Independent peacemaker Different pace: David Trimble, leader of the largest Protestant party in Northern Ireland, goes into elections and peace talks marching to a different drummer.

Sun Journal

April 16, 1996|By Bill Glauber | Bill Glauber,SUN FOREIGN STAFF

LONDON -- David Trimble doesn't own a bowler hat.

For a Protestant politician in Northern Ireland, this omission is a big deal. The bowler hat is a badge of Protestant identity, part of the uniform that Orangemen wear as they march through streets, celebrating victories in long-ago battles that shaped the landscape. Celebrating their Britishness.

"People keep telling me to get a hat," he says with a laugh. "But I won't."

Mr. Trimble, leader of the Ulster Unionists, the most powerful Protestant political party in Northern Ireland, is an independent spirit.

Some say this 51-year-old former law professor represents the kinder, gentler face of unionism. Others say he's just another Protestant firebrand out to maintain Northern Ireland's union with Britain any way he can.

Whatever view, one thing is certain: For the time being, Mr. Trimble is a main player in the Northern Ireland peace process.

"It took a Richard Nixon to go to China," says John Hume, leader of the Social Democratic and Labor Party, Northern Ireland's main Roman Catholic party. "It takes a strong unionist to lead his people into a new agreement."

Mr. Trimble figures to be back in the news as politicians try to mend the Northern Ireland peace process, which was shattered when the Irish Republican Army called off its cease-fire in February and resumed bombings in London.

Next month brings elections to a body for which negotiating teams for all-party talks in June will be drawn. The elections are Mr. Trimble's brainchild. Plenty of hard bargaining lies ahead. The majority Protestants want to remain part of Great Britain. Many in the minority Roman Catholic community, favor a united Ireland.

No one questions where Mr. Trimble stands. From his youthful association with fringe parties to his combative speeches to his rise to the top of the Protestant political pyramid, he has long been associated with staunch, hard-line unionism. But during an interview, Mr. Trimble displays charm and political guile. Ask him about being portrayed as hot-tempered, irascible and hard-lined, and he has a ready answer and a quick smile.

"I don't think my temper is any shorter than Bob Dole's," he says. "In fact, he probably has a shorter temper than I do. The irascible thing is grossly overdone. The number of times I've felt cross with people who've interviewed me or who I meet is comparatively small. A lot of people are prepared to conceal their feelings. I tend not to."

"Hard-line politics? I'm a unionist, you know. Some nationalists think it's wrong for the Unionist party to be led by a unionist."

Mr. Trimble cemented his reputation last summer during the height of what is known as Northern Ireland's marching season.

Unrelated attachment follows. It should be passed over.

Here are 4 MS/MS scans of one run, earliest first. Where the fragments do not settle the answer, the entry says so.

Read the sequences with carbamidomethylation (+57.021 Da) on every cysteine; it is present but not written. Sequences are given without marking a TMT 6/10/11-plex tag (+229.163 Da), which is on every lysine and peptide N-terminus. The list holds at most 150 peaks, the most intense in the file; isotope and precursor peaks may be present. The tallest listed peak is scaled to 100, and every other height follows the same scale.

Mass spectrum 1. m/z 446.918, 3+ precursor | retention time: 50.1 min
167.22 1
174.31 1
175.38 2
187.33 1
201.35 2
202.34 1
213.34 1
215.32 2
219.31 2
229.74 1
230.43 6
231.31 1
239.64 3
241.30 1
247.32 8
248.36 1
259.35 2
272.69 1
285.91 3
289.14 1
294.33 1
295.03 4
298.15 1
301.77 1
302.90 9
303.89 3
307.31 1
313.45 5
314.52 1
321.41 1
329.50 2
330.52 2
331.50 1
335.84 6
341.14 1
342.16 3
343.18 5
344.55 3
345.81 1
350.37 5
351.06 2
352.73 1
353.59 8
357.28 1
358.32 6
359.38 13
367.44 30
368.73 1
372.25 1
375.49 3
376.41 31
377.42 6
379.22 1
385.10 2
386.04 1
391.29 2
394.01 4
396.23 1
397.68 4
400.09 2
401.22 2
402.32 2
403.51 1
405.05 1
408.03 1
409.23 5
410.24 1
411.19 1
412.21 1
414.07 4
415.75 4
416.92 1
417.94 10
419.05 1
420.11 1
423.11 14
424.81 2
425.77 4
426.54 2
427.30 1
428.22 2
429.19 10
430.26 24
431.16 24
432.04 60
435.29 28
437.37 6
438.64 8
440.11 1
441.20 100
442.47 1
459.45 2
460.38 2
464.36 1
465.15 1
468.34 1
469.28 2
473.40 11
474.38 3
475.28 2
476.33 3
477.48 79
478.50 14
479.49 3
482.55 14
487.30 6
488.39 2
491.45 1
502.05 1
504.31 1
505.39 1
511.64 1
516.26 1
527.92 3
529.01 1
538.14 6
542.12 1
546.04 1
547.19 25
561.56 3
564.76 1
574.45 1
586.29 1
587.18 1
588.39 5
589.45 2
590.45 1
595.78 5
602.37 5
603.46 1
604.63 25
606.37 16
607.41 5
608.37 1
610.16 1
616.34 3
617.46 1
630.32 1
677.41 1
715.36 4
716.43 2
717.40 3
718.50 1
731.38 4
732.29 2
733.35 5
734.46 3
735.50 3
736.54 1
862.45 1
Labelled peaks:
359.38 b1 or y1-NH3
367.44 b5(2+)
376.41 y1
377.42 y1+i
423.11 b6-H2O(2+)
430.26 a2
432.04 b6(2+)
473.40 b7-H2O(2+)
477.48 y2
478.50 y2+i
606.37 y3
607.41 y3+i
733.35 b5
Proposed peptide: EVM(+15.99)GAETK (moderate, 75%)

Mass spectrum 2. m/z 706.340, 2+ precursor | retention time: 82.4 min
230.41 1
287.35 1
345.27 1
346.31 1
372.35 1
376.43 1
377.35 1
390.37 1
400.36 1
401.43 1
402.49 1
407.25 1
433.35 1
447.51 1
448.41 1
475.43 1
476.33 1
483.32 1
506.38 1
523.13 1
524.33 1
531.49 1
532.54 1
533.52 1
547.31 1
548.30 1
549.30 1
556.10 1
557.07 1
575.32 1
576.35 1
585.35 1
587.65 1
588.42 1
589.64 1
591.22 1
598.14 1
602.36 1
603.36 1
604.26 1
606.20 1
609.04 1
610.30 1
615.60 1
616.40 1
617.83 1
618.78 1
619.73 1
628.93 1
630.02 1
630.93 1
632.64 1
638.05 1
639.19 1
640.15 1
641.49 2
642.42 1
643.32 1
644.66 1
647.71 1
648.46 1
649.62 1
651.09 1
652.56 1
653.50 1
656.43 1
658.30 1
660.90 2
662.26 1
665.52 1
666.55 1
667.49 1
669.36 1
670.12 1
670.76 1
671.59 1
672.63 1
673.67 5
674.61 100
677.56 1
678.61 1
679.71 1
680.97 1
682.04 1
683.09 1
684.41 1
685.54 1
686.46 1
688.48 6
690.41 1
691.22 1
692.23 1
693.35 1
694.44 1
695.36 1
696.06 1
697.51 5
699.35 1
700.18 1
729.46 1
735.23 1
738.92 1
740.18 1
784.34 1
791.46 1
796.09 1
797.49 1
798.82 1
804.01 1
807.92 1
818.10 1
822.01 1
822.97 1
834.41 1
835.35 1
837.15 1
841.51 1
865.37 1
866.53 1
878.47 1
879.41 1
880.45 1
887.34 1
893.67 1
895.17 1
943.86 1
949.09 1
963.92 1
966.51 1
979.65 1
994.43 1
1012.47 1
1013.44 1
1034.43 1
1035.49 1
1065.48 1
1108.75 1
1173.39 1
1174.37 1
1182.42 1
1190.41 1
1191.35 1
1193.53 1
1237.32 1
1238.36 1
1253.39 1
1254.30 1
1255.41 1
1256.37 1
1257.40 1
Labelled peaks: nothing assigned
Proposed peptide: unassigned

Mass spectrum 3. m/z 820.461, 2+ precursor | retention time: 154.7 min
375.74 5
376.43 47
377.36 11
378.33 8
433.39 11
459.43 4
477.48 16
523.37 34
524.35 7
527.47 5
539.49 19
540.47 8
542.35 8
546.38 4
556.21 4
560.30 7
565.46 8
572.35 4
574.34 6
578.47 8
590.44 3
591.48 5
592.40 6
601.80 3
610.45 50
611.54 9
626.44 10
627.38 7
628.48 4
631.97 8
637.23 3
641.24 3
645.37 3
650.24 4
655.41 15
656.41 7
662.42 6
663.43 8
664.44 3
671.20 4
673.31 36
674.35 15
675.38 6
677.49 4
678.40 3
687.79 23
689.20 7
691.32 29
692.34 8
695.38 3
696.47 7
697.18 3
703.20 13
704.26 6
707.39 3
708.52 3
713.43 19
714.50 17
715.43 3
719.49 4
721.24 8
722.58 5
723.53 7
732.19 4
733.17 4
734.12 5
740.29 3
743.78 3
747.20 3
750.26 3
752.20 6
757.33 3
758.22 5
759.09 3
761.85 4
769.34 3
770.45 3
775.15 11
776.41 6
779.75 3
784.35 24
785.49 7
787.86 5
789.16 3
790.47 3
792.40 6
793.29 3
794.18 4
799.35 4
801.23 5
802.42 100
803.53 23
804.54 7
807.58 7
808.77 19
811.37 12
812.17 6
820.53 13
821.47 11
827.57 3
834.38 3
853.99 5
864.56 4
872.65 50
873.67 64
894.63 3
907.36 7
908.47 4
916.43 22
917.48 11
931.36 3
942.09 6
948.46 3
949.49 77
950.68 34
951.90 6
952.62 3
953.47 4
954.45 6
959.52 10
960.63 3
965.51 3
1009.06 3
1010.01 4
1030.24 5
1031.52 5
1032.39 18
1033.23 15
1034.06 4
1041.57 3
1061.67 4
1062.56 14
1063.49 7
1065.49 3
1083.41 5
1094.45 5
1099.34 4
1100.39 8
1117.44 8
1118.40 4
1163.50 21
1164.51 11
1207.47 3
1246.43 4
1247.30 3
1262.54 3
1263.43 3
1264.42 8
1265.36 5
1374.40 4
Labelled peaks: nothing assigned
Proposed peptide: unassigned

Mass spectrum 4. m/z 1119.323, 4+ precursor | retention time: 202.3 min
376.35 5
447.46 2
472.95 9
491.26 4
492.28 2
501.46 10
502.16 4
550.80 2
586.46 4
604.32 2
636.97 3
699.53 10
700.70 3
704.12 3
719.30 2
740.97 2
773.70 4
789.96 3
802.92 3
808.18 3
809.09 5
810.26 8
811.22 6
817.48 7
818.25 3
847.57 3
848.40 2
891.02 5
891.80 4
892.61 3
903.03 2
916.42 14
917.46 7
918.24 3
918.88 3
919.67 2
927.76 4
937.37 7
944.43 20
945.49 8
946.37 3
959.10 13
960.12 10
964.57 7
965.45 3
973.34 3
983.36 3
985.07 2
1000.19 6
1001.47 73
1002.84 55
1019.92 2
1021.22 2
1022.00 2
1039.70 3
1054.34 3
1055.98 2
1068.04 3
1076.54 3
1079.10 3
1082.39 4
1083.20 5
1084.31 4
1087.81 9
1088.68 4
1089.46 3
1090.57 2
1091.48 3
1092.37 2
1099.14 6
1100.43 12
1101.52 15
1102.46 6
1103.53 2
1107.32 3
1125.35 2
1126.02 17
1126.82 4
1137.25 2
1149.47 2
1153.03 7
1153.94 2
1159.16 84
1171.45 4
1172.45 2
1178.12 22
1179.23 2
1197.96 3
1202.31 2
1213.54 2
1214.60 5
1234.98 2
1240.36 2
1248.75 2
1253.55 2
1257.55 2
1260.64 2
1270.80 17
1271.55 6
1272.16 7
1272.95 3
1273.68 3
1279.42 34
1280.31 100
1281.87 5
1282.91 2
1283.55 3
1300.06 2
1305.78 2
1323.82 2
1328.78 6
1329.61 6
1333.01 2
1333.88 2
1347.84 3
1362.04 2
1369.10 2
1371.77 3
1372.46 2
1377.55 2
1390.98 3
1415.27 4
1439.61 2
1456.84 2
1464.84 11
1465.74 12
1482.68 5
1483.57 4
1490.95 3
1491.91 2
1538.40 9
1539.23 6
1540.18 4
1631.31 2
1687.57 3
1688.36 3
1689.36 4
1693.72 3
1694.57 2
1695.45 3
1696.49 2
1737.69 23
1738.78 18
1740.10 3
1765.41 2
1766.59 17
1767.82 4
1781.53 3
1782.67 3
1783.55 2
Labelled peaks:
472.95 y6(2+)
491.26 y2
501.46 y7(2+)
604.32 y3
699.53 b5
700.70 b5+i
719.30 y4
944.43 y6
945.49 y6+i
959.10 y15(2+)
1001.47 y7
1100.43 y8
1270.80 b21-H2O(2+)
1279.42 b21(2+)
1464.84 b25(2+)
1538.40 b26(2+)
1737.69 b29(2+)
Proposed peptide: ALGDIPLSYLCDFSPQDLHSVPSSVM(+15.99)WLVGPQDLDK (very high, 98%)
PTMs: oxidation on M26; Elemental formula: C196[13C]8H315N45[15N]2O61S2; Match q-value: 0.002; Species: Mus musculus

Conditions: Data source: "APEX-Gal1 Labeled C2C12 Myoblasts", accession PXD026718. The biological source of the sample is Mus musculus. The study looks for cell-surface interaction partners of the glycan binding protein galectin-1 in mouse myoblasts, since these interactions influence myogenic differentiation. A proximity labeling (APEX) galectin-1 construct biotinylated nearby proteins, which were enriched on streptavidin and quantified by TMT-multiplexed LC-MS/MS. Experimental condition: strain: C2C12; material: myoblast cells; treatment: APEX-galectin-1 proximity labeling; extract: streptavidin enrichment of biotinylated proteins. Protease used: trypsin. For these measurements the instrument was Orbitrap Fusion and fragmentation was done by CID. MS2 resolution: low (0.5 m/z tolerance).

For Protestant Orangemen, the season peaks in the July commemoration of the 1690 Battle of the Boyne, in which the forces of William III, Prince of Orange, crushed Catholic supporters of deposed James II.

So it was last July that Mr. Trimble, then a relatively unknown member of Parliament, found himself leading a column of Orangemen in what became known as the Siege of Drumcree. For three days and two nights, the marchers were in a stand-off with local police, who blocked the traditional parade path from a Protestant church through a predominantly Catholic neighborhood.

Eventually, a token group of marchers, led by Mr. Trimble and the Rev. Ian Paisley, the long-time symbol of Protestant defiance, was allowed through and the Orangemen proclaimed victory.

"The only political risk was if I wasn't there," Mr. Trimble says.

Two months later, Mr. Trimble was the surprise choice of his party to succeed James Molyneaux as head of the Ulster Unionists. The party may have only nine members in the British Parliament, but it wields extraordinary influence, not just in Northern Ireland, but also in London, where Prime Minister John Major's Conservative government needs all the votes it can muster to stay in power.

Mr. Trimble's triumph shocked his foes in Sinn Fein, the political wing of the Irish Republican Army.

"We were alarmed when he was elected the leader of the official unionist party," Sinn Fein chairman Mitchel McLaughlin says. "Our alarm has been well justified."

Mr. Trimble doesn't sound eager to sit across the table from Sinn Fein's leadership. Asked if he would like to meet with them so he can better understand Sinn Fein leaders Gerry Adams and Martin McGuinness, Mr. Trimble provides a provocative answer.

"I know the most important things about them," Mr. Trimble says. "They're all mass murderers."

"OK," he says, his voice firm and measured. "When you take a serial killer, people want to know what makes this man tick. There is a certain fascination in evil."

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